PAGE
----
Corporate governance relates to the activities of an issuer’s board of directors, the members of which are elected by and are accountable to the issuer’s shareholders, and takes into account the role of the individual members of management who are appointed by such board of directors and who are charged with the day-to-day management of the issuer. The Board of Directors is committed to sound corporate governance practices that are both in the interests of its shareholders and contribute to effective and efficient decision-making. Antibe Therapeutics Inc. (“Antibe” or the “Corporation”) believes that its corporate governance practices ensure that its business and affairs are effectively managed so as to enhance shareholder value. Set out below is a description of the corporate governance practices of the Corporation as required by National Instrument 58-101 – Disclosure of Corporate Governance Practices (“NI 58-101”) concerning corporate governance disclosure.
Pursuant to NI 58-101, a director is independent if the director has no direct or indirect material relationship with the issuer that could, in the view of the issuer’s board of directors, be reasonably expected to interfere with the exercise of a member’s independent judgment. Certain directors are deemed to have a material relationship with the issuer by virtue of their position or relationship with the Corporation. In assessing whether a director is independent for these purposes, the circumstances of each director have been examined in relation to a number of factors.
The current Board is comprised of Walt Macnee (Chair), Roderick Flower, John Wallace, Amal Khouri, and Dan Legault. The majority of the current Board is independent. The current independent directors are Walt Macnee, Amal Khouri, and Roderick Flower. John Wallace and Dan Legault are not considered independent directors as each of them presently is, or within the last three years has been, an executive officer of the Corporation. There are no directorships held by the current directors in other public issuers.
The Board supervises the management of the business and affairs of Antibe and is mandated to act with a view to the best interests of the Corporation. The Board holds regular meetings to review the business and affairs of the Corporation and to make any decisions relating thereto. The Board believes that it functions independently of management. Directors are required to disclose any conflicts of interest. Further, independent directors are empowered to convene meetings without nonindependent directors and members of management in attendance, as appropriate. The ability to establish ad hoc committees comprised solely of independent directors provides the Board with the ability to meet independently of management whenever deemed necessary or appropriate and the chair of each such ad hoc committee provides the leadership for such committee.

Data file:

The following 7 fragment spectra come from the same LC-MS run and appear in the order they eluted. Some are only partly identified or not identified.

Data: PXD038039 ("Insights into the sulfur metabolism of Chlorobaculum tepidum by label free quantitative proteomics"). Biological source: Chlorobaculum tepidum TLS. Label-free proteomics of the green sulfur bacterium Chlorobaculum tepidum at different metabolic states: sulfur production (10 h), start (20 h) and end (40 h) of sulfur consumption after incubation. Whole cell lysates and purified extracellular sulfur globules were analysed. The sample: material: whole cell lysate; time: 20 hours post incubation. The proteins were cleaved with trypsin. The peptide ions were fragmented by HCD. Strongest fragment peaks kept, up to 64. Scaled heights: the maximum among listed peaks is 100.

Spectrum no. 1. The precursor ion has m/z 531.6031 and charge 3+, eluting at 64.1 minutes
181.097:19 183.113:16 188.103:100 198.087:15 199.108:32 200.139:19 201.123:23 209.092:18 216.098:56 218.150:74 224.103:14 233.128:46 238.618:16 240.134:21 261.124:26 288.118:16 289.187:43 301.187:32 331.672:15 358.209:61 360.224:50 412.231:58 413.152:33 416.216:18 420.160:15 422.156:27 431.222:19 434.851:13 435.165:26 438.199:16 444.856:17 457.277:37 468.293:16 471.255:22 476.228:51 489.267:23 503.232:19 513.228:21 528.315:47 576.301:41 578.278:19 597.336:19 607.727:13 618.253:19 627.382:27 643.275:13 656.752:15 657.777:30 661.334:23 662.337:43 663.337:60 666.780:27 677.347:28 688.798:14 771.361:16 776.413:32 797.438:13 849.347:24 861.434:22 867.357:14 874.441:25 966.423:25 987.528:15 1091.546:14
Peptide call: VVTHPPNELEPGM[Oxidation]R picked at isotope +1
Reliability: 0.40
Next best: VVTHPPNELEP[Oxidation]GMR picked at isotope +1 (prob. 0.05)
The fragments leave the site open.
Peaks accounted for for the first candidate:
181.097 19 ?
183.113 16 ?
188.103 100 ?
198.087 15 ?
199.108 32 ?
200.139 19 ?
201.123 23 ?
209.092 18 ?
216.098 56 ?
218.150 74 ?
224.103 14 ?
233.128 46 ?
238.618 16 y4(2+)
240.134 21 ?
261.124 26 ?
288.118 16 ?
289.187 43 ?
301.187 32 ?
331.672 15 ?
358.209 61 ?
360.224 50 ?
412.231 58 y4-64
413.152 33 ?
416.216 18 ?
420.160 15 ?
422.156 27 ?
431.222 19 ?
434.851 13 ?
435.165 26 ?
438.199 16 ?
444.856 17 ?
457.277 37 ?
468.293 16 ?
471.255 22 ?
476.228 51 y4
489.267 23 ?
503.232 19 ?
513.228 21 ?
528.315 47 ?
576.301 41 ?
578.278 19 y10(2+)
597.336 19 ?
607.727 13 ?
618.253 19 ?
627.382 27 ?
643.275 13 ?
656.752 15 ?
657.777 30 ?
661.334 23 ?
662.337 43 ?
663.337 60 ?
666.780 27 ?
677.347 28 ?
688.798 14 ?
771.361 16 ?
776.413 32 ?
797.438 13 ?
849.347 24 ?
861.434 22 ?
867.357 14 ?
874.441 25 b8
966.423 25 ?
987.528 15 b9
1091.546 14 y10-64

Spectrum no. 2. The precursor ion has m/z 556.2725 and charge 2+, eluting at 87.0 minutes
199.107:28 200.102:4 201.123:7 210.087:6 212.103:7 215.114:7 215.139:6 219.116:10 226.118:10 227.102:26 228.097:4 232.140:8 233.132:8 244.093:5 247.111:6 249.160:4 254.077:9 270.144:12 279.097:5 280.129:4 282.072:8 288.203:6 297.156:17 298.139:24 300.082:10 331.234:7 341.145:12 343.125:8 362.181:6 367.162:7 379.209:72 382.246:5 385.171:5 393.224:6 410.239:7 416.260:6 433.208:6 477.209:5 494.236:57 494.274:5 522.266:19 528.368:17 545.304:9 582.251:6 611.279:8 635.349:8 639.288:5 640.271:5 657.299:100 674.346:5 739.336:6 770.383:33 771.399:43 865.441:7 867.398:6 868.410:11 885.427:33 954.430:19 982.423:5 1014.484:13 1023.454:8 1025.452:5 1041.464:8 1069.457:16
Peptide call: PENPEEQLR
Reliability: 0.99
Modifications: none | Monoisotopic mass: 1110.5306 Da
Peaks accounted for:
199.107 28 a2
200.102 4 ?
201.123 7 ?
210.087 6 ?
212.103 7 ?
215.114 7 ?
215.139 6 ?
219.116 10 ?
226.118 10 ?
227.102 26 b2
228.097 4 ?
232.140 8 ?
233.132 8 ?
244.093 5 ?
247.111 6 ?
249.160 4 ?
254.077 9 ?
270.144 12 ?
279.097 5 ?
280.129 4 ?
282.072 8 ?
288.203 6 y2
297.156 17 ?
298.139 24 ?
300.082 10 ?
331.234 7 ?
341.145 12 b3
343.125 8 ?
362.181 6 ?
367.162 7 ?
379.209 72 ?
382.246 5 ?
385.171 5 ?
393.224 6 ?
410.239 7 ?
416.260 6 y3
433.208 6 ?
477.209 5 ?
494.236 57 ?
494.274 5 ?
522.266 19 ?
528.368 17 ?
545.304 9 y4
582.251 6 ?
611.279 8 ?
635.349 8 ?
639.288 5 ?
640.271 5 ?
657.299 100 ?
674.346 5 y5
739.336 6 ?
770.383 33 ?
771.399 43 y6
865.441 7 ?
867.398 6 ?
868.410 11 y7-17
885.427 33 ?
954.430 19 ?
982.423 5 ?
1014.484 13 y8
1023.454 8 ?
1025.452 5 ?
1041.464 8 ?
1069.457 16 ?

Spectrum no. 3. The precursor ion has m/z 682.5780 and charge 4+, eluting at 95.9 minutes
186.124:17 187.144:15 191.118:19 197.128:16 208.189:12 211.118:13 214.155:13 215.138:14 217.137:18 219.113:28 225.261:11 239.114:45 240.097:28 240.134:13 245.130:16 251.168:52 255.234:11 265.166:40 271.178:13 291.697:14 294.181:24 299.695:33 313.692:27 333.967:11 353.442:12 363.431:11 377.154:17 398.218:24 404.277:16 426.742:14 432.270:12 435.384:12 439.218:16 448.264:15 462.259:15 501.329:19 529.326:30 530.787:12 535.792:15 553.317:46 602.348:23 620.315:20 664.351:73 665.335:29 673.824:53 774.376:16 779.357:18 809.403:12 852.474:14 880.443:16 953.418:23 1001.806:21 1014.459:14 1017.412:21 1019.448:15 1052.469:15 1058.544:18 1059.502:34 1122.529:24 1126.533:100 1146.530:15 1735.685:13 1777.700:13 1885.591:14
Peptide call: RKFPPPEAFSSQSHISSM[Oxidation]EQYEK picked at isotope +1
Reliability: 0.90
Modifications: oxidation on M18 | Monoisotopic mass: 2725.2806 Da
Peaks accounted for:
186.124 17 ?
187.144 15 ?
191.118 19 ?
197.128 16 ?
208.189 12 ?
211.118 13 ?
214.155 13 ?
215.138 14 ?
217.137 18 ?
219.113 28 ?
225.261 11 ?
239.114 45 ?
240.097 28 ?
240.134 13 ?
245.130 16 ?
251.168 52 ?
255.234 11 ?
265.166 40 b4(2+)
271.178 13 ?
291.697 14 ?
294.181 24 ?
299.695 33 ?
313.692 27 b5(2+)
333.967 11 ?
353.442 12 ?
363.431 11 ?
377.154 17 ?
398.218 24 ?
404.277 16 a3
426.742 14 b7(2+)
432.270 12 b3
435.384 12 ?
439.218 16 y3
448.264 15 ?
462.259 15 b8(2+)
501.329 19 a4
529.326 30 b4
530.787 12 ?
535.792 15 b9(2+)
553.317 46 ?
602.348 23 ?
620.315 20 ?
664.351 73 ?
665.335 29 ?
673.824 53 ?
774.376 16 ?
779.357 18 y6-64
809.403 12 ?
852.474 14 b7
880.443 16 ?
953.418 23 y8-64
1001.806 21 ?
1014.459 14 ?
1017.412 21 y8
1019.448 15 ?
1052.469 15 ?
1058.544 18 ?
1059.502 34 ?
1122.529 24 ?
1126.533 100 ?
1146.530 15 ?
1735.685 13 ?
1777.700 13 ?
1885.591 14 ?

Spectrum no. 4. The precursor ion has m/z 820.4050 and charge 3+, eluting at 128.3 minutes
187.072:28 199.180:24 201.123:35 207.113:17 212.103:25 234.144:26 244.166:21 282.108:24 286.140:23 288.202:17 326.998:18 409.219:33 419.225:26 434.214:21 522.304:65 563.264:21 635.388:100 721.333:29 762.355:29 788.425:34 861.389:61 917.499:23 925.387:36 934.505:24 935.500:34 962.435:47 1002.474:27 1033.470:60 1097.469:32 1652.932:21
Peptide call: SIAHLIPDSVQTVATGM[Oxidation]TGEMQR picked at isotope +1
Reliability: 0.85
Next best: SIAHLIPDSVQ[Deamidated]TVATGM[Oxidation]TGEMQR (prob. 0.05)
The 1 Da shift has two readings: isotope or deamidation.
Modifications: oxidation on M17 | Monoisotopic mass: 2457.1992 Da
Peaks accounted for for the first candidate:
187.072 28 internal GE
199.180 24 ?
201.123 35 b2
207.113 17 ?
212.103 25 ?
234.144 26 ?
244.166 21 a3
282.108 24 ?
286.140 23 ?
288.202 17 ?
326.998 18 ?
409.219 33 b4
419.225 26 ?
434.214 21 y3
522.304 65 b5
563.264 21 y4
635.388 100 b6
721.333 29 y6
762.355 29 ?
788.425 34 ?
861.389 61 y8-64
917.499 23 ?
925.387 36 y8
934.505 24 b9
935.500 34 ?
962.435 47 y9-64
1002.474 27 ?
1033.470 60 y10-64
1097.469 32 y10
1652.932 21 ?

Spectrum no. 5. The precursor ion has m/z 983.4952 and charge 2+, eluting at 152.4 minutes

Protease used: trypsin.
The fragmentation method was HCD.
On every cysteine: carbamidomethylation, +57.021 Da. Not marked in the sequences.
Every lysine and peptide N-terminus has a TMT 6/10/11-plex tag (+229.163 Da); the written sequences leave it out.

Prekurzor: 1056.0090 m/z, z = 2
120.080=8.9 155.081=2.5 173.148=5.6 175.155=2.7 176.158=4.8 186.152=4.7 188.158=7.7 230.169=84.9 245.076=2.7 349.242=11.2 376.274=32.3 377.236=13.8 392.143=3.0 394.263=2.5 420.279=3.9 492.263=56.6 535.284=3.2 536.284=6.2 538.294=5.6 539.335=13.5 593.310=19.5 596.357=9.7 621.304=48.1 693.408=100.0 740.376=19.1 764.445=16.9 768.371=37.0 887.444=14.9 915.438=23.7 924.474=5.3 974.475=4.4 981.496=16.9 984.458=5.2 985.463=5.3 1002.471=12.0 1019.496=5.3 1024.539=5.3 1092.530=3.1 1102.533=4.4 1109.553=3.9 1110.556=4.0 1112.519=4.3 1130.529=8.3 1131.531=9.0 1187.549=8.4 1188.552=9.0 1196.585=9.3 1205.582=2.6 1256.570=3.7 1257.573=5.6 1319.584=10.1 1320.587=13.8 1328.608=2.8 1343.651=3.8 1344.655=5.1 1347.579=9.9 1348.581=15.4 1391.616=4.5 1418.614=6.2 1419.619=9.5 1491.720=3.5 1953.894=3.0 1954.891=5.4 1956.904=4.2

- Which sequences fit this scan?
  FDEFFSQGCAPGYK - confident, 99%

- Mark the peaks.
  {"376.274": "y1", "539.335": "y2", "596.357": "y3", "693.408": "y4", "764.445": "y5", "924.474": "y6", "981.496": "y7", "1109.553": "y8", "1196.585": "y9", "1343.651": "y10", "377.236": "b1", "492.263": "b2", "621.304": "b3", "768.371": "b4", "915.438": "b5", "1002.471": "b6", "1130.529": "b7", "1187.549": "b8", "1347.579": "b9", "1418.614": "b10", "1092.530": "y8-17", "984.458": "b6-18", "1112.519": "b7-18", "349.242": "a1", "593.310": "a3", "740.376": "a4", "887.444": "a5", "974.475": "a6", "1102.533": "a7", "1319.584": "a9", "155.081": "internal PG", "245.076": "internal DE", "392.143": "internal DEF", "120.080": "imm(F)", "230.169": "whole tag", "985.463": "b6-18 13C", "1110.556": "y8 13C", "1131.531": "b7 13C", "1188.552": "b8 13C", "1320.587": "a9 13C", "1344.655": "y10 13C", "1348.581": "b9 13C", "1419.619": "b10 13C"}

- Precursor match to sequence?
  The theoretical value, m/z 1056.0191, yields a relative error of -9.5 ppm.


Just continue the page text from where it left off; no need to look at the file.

The Board reviews its procedures on an ongoing basis to ensure that it can function independently of management. Currently, the Board is satisfied that it exercises its responsibilities for independent oversight of management.
Orientation and Education
Antibe does not have a formal process of orientation and education for new directors; however, as part of its mandate under the Board Charter (as defined below), the Board is responsible for ensuring that new directors receive appropriate orientation and education. Accordingly, the Board, as a whole, ensures that there is a discussion of the business of Antibe at all regular Board meetings, which provides new and existing directors an overview of the Corporation’s operations. In addition, corporate officers and legal, financial and other experts are invited from time to time to attend Board meetings to describe matters in their areas of expertise, which assists in providing continuing education to the directors.
Ethical Business Conduct
To date, the Board has not adopted a formal written Code of Business Conduct and Ethics. However, the current limited size of the Corporation’s operations and the small number of officers and consultants allow the Board to monitor on an ongoing basis the activities of management and to ensure that the highest standard of ethical conduct is maintained. As the Corporation grows in size and scope, the Board anticipates that it will formulate and implement a formal Code of Business Conduct and Ethics.
Nomination of Directors